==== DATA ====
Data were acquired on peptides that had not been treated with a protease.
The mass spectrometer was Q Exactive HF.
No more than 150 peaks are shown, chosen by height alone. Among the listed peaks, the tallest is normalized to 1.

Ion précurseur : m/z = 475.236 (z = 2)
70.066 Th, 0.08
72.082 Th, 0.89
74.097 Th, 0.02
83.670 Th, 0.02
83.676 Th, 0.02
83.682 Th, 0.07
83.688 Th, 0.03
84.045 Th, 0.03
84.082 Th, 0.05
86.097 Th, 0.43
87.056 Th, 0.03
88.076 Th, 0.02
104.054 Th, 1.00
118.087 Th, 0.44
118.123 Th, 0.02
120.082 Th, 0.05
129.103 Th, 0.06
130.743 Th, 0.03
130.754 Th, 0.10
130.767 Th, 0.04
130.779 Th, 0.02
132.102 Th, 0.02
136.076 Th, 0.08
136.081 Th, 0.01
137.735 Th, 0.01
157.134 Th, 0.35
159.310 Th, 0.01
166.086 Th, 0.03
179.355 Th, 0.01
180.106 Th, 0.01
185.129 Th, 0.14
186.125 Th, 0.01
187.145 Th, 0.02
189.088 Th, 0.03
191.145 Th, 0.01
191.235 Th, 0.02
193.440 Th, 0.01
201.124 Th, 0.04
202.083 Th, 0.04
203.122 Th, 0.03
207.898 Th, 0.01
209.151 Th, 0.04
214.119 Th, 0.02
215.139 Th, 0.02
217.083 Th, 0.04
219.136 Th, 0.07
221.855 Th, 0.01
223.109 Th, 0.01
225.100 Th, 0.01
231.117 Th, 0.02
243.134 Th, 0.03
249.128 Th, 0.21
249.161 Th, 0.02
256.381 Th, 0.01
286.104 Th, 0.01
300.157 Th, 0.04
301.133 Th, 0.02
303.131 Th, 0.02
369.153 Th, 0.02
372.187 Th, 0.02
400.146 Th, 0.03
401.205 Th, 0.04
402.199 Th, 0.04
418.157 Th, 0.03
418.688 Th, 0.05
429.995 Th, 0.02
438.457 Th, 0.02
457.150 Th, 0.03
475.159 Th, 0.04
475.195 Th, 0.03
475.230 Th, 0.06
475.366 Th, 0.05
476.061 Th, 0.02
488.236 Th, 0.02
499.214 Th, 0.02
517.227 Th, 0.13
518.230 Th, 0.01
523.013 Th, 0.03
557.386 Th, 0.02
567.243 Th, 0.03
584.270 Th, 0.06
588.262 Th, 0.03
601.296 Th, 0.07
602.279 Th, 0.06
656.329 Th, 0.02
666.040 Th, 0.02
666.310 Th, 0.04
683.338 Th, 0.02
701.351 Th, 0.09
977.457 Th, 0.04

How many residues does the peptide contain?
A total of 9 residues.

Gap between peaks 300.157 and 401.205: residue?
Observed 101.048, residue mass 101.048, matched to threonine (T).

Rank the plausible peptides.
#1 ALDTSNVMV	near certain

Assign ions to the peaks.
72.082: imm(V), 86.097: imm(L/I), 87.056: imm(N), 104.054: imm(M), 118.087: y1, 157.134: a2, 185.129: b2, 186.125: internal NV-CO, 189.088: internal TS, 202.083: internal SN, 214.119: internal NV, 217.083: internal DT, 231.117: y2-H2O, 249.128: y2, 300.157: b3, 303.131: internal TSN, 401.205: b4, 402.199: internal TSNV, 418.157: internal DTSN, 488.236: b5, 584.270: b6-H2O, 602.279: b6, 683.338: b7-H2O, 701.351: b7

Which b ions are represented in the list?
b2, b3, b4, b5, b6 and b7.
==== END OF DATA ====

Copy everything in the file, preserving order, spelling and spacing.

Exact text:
Data were acquired on peptides that had not been treated with a protease.
The mass spectrometer was Q Exactive HF.
No more than 150 peaks are shown, chosen by height alone. Among the listed peaks, the tallest is normalized to 1.

Ion précurseur : m/z = 475.236 (z = 2)
70.066 Th, 0.08
72.082 Th, 0.89
74.097 Th, 0.02
83.670 Th, 0.02
83.676 Th, 0.02
83.682 Th, 0.07
83.688 Th, 0.03
84.045 Th, 0.03
84.082 Th, 0.05
86.097 Th, 0.43
87.056 Th, 0.03
88.076 Th, 0.02
104.054 Th, 1.00
118.087 Th, 0.44
118.123 Th, 0.02
120.082 Th, 0.05
129.103 Th, 0.06
130.743 Th, 0.03
130.754 Th, 0.10
130.767 Th, 0.04
130.779 Th, 0.02
132.102 Th, 0.02
136.076 Th, 0.08
136.081 Th, 0.01
137.735 Th, 0.01
157.134 Th, 0.35
159.310 Th, 0.01
166.086 Th, 0.03
179.355 Th, 0.01
180.106 Th, 0.01
185.129 Th, 0.14
186.125 Th, 0.01
187.145 Th, 0.02
189.088 Th, 0.03
191.145 Th, 0.01
191.235 Th, 0.02
193.440 Th, 0.01
201.124 Th, 0.04
202.083 Th, 0.04
203.122 Th, 0.03
207.898 Th, 0.01
209.151 Th, 0.04
214.119 Th, 0.02
215.139 Th, 0.02
217.083 Th, 0.04
219.136 Th, 0.07
221.855 Th, 0.01
223.109 Th, 0.01
225.100 Th, 0.01
231.117 Th, 0.02
243.134 Th, 0.03
249.128 Th, 0.21
249.161 Th, 0.02
256.381 Th, 0.01
286.104 Th, 0.01
300.157 Th, 0.04
301.133 Th, 0.02
303.131 Th, 0.02
369.153 Th, 0.02
372.187 Th, 0.02
400.146 Th, 0.03
401.205 Th, 0.04
402.199 Th, 0.04
418.157 Th, 0.03
418.688 Th, 0.05
429.995 Th, 0.02
438.457 Th, 0.02
457.150 Th, 0.03
475.159 Th, 0.04
475.195 Th, 0.03
475.230 Th, 0.06
475.366 Th, 0.05
476.061 Th, 0.02
488.236 Th, 0.02
499.214 Th, 0.02
517.227 Th, 0.13
518.230 Th, 0.01
523.013 Th, 0.03
557.386 Th, 0.02
567.243 Th, 0.03
584.270 Th, 0.06
588.262 Th, 0.03
601.296 Th, 0.07
602.279 Th, 0.06
656.329 Th, 0.02
666.040 Th, 0.02
666.310 Th, 0.04
683.338 Th, 0.02
701.351 Th, 0.09
977.457 Th, 0.04

How many residues does the peptide contain?
A total of 9 residues.

Gap between peaks 300.157 and 401.205: residue?
Observed 101.048, residue mass 101.048, matched to threonine (T).

Rank the plausible peptides.
#1 ALDTSNVMV	near certain

Assign ions to the peaks.
72.082: imm(V), 86.097: imm(L/I), 87.056: imm(N), 104.054: imm(M), 118.087: y1, 157.134: a2, 185.129: b2, 186.125: internal NV-CO, 189.088: internal TS, 202.083: internal SN, 214.119: internal NV, 217.083: internal DT, 231.117: y2-H2O, 249.128: y2, 300.157: b3, 303.131: internal TSN, 401.205: b4, 402.199: internal TSNV, 418.157: internal DTSN, 488.236: b5, 584.270: b6-H2O, 602.279: b6, 683.338: b7-H2O, 701.351: b7

Which b ions are represented in the list?
b2, b3, b4, b5, b6 and b7.